DR Congo: All sides must work together to end instability
This was published under the 2010 to 2015 Conservative and Liberal Democrat coalition government
International Development Secretary Andrew Mitchell visits eastern Democratic Republic of the Congo (DRC) and Rwanda, urges all parties to work towards a regional solution
UK International Development Secretary Andrew Mitchell has this week visited Democratic Republic of the Congo (DRC) and Rwanda. He saw for himself the humanitarian situation in Eastern DRC and held high level discussions in both DRC and Rwanda regarding the situation in the Kivus.
He urged both sides to work together to eliminate the instability that has plagued the region for decades and has been worsened by the recent formation of the M23 armed group.
Speaking after his visit to the region, Mitchell said:
Thanks to Britain’s longstanding and candid relationships with both DRC and Rwanda I have been able to deliver frank messages to both governments about the need to take urgent action to resolve this destabilising conflict in the Kivus once and for all.
For DRC, it is essential that the state and its armed forces improve their capacity to deal with the situation on the ground. As a village chief told me forcefully at a United Nations (UN) field post in Ntoto, one of the root causes of this conflict is the limited reach of the Congolese state and the limited capacity of its armed forces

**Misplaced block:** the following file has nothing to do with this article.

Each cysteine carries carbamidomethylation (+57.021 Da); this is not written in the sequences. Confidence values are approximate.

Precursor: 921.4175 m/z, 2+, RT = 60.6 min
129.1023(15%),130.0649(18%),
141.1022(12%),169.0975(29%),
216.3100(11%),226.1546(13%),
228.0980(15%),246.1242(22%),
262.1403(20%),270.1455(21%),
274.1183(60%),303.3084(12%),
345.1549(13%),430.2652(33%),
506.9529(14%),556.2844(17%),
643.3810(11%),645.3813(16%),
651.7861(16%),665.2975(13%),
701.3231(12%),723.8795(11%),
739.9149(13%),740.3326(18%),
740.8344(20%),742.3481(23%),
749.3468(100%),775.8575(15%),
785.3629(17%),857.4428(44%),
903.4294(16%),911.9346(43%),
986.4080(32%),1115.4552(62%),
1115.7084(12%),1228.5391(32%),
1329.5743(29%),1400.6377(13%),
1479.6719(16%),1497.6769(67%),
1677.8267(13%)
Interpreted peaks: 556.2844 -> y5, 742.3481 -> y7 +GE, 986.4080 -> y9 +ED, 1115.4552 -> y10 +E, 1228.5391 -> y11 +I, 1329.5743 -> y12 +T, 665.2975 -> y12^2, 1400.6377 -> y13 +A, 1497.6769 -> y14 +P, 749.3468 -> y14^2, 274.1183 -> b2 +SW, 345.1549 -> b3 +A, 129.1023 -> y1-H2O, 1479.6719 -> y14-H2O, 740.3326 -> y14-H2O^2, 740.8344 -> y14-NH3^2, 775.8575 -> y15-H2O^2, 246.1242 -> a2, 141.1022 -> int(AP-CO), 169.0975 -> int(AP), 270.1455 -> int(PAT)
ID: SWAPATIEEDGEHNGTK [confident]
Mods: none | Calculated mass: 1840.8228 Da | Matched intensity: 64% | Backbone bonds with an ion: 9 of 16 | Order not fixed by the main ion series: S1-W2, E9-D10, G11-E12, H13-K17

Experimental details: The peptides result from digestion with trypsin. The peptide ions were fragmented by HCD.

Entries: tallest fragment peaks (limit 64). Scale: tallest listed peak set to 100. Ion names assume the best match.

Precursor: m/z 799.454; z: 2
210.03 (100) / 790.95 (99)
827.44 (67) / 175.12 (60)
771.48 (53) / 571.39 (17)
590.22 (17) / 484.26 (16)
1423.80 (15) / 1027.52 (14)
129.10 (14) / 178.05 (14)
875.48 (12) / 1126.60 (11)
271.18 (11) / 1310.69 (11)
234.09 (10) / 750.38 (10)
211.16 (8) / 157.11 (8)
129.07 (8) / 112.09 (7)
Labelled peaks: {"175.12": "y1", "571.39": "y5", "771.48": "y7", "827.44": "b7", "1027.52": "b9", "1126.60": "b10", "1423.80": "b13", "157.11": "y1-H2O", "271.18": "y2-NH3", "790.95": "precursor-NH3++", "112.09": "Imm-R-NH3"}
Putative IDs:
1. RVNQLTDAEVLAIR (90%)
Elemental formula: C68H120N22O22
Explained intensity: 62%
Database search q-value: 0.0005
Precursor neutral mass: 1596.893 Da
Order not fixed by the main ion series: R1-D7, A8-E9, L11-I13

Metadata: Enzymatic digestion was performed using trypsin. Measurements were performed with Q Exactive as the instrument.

For Rwanda, I stressed that the government needs to encourage the M23 and Forces Armees de la Republique Democratique du Congo (FARDC) to resolve their differences through dialogue not fighting, and be clear publicly that Bosco Ntaganda, a key M23 figure, is an indicted war criminal who should not be allowed to remain at large as part of any solution to the current conflict.
I emphasised that there needs to be dialogue between Rwanda and DRC at high level and I am therefore pleased that Presidents Kabila and Kagame have now met in Addis Ababa and agreed to work towards a regional solution to the current crisis.
Britain’s development support to the people of both DRC and Rwanda allows millions of people the chance of escaping desperate poverty. We stand by those citizens, many of whom are doubly cursed by poverty and by the human consequences of conflict, and encourage the governments of the region to continue to work together to tackle this destabilising and brutal situation.
Andrew Mitchell visited DRC on 13th July. He travelled with General Foster, the British Deputy Force Commander of the United Nations Organization Stabilization Mission in the Democratic Republic of the Congo (MONUSCO). He met the Congolese Chief of Defence Staff General Etumba.
He visited the city of Goma and the UN field post at Ntoto. He was briefed by the UN in detail on the complex situation of the numerous armed groups in Eastern Congo. He also visited the Mugunga III Internally Displaced People (IDP) camp which has swelled to hold 14,000 people, and a rehabilition centre for ex child soldiers as young as 10.
In March 2012 he visited Kinshasa for talks with the President and other ministers.
In Rwanda on 15th and 16th July 2012, Andrew Mitchell met the Defence Minister, Finance Minister, and other government representatives. As well as discussions about Eastern DRC they discussed media reform and the forthcoming Parliamentary elections. Last week Andrew Mitchell met President Kagame in London and gave similar messages.